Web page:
QUESTION: We would like to post the SPD for our company’s health and welfare plan on the company intranet instead of delivering paper copies to participants. Would this delivery method satisfy ERISA?
ANSWER: Yes, if certain requirements are met. ERISA requires that SPDs be delivered in a manner that is “reasonably calculated to ensure actual receipt.” The DOL provides a safe harbor under which electronic delivery, including posting on an intranet website, will be deemed to satisfy this standard. The safe harbor sets forth general requirements for all electronic disclosures and additional requirements for disclosures to recipients who do not have work-related computer access. Keep in mind that electronically furnished SPDs must meet the underlying SPD content, format, and other requirements.
General Electronic Disclosure Requirements. At the time the SPD is furnished electronically, a notice must be provided to each recipient describing the document’s availability and significance along with the right to request a paper SPD at no charge. Steps must be taken to ensure that the intranet posting results in actual receipt, such as placing a prominent link to the SPD webpage on the intranet homepage, maintaining the SPD on the website for a reasonable period of time, and using return-receipt or notice of undelivered email features or conducting periodic reviews to confirm receipt of notices regarding the SPD’s availability. For employees with the ability to effectively access documents at any location where the employee reasonably could be expected to perform employment duties and whose computer access is an integral part of those duties, no additional requirements apply.
Individuals Without Work-Related Computer Access. Additional requirements apply to electronic distribution to employees without the requisite work-related computer access and non-employees such as COBRA qualified beneficiaries. These individuals must be furnished with a notice that describes the types of documents that will be provided electronically, how to update the individual’s electronic delivery address, procedures for withdrawing consent, and several other elements. After receiving this notice, the individual must affirmatively consent to electronic disclosure “in a manner that reasonably demonstrates the individual’s ability to access information in the electronic form that will be used.” Also, changes in hardware or software requirements require a new explanation and consent. For individuals in this category who do not consent as required, electronic delivery will not fall within the safe harbor; paper delivery is recommended.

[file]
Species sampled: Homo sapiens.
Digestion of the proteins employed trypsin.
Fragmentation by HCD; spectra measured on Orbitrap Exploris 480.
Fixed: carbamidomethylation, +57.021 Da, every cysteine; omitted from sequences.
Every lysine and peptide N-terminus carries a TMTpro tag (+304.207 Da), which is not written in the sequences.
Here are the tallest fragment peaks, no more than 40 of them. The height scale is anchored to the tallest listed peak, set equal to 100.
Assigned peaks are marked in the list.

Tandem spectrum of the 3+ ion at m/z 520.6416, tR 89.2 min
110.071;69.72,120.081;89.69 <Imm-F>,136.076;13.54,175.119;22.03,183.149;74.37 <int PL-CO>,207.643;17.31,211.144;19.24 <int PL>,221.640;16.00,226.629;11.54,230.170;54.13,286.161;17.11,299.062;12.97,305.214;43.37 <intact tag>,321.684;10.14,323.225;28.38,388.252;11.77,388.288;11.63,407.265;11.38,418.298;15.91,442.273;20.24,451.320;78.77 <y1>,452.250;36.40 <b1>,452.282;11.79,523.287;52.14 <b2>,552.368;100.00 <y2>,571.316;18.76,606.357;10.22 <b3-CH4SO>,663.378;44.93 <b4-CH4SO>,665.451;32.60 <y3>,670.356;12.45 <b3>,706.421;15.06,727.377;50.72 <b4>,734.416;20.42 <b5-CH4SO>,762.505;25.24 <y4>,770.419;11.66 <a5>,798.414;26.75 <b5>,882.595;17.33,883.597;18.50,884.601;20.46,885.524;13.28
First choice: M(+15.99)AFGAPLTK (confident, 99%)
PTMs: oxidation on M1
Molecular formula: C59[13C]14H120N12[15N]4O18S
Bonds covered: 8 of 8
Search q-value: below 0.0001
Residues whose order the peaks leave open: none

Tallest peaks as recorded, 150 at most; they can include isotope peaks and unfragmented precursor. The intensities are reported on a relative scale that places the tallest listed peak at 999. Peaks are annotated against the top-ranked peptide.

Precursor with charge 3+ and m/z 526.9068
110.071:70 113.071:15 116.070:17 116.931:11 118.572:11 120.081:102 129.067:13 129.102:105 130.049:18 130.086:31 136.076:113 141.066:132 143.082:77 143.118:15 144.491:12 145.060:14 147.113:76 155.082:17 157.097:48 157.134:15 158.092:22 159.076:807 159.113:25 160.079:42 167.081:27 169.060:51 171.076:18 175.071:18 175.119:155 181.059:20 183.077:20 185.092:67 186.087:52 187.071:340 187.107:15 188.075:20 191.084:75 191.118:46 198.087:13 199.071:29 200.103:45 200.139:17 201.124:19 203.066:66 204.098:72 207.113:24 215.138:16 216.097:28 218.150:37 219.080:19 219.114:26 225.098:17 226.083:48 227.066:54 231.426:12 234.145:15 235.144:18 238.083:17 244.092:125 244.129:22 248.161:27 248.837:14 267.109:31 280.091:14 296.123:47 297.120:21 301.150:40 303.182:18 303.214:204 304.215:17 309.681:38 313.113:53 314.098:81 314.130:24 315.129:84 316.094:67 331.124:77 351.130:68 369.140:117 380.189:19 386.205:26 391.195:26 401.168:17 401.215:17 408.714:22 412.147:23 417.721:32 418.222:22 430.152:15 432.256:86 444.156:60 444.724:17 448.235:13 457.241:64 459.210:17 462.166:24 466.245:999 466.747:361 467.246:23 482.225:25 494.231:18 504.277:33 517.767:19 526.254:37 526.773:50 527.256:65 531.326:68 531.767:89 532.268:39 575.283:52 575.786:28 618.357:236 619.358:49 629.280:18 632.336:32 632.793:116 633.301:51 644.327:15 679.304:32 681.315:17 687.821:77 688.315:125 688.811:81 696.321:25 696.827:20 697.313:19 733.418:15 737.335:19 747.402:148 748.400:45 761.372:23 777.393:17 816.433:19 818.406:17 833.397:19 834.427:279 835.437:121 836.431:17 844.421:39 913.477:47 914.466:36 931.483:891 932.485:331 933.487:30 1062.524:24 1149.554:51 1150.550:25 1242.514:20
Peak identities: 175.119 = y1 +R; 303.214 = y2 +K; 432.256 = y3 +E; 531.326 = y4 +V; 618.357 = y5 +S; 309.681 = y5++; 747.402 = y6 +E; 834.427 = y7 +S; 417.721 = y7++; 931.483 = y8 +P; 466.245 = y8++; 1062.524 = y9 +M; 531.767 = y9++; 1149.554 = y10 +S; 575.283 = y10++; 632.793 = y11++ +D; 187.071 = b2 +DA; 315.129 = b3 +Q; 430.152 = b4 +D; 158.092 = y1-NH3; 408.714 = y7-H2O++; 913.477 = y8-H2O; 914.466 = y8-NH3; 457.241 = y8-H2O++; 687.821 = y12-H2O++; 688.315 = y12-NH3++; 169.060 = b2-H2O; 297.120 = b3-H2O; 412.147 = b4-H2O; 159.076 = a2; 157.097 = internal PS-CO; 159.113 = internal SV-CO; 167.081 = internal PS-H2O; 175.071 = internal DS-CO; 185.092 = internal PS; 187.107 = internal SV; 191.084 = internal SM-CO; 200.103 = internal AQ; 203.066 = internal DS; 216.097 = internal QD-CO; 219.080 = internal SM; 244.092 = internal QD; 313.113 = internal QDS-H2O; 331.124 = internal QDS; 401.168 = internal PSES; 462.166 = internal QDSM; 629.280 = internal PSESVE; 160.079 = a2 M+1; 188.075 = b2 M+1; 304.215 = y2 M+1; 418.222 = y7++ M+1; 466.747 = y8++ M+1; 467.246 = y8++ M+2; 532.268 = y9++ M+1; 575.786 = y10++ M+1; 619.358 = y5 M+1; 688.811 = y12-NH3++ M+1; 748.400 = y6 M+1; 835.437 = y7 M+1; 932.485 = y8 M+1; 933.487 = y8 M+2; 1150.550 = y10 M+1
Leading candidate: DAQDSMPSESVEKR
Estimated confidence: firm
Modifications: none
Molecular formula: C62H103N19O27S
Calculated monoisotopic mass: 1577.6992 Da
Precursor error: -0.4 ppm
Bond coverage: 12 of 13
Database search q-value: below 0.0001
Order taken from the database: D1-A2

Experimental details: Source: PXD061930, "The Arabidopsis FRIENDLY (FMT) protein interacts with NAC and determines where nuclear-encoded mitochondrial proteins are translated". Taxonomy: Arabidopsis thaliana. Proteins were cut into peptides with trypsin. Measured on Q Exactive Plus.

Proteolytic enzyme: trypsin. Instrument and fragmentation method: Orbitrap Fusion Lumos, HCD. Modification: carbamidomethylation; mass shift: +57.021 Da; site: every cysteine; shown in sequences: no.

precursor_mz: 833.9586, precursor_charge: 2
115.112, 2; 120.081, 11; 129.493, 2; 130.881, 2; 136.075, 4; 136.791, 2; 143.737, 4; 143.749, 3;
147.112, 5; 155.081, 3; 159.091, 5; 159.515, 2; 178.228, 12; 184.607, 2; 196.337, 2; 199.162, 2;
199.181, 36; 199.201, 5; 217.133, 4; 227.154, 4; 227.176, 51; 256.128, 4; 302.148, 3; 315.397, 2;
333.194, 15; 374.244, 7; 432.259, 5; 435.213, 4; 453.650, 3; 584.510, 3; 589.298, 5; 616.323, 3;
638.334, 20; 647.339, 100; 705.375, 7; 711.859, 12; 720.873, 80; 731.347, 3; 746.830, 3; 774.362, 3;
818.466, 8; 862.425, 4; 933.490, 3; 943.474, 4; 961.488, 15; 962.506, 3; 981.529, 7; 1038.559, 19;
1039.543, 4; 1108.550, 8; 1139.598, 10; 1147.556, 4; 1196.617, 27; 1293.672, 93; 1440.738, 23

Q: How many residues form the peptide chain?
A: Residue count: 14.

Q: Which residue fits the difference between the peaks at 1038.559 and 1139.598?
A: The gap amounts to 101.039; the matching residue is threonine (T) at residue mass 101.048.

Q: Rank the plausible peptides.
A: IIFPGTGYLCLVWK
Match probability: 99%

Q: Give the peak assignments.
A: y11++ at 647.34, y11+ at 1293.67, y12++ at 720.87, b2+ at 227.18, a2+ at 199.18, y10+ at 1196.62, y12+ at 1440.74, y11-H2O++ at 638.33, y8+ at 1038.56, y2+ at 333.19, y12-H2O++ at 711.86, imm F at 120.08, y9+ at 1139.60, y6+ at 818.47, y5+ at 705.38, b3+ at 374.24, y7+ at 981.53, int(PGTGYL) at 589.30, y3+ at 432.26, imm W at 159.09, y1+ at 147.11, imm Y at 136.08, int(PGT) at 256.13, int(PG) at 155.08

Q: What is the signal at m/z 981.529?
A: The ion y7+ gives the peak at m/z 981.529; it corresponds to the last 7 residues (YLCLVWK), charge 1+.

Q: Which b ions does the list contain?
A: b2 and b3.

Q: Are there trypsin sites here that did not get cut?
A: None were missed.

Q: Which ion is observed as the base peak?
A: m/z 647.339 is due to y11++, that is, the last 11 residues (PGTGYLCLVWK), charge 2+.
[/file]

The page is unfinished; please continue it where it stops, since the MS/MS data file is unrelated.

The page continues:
Use of a safe harbor method is not required, but compliance with a safe harbor ensures that the DOL (and, generally, the courts) will find a plan’s electronic delivery method consistent with the requirement that documents be furnished by a method reasonably calculated to ensure actual receipt. Providing the notice of the SPD’s availability is crucial, as posting the SPD on a company intranet without notifying recipients is insufficient, akin to simply leaving the SPD in an area frequented by employees. Also, note that additional requirements may apply for documents other than SPDs—for example, additional precautions are required when material distributed electronically includes personal information.
For ERISA retirement plan disclosures, two other electronic delivery safe harbors are available—email delivery and a “notice-and access” method for internet posting (see our Checkpoint article). However, these safe harbors are not available for health and welfare plan disclosures.
For more information, see EBIA’s ERISA Compliance manual at Section XXIII.B (“DOL Regulatory Safe Harbor”). See also EBIA’s Self-Insured Health Plans manual at Section XXVIII (“Participant Disclosure Requirements for Self-Insured Health Plans”) and EBIA’s 401(k) Plans manual at Section XXVIII.G (“Electronic Delivery of SPDs and Other ERISA-Required Documents”).
Contributing Editors: EBIA Staff.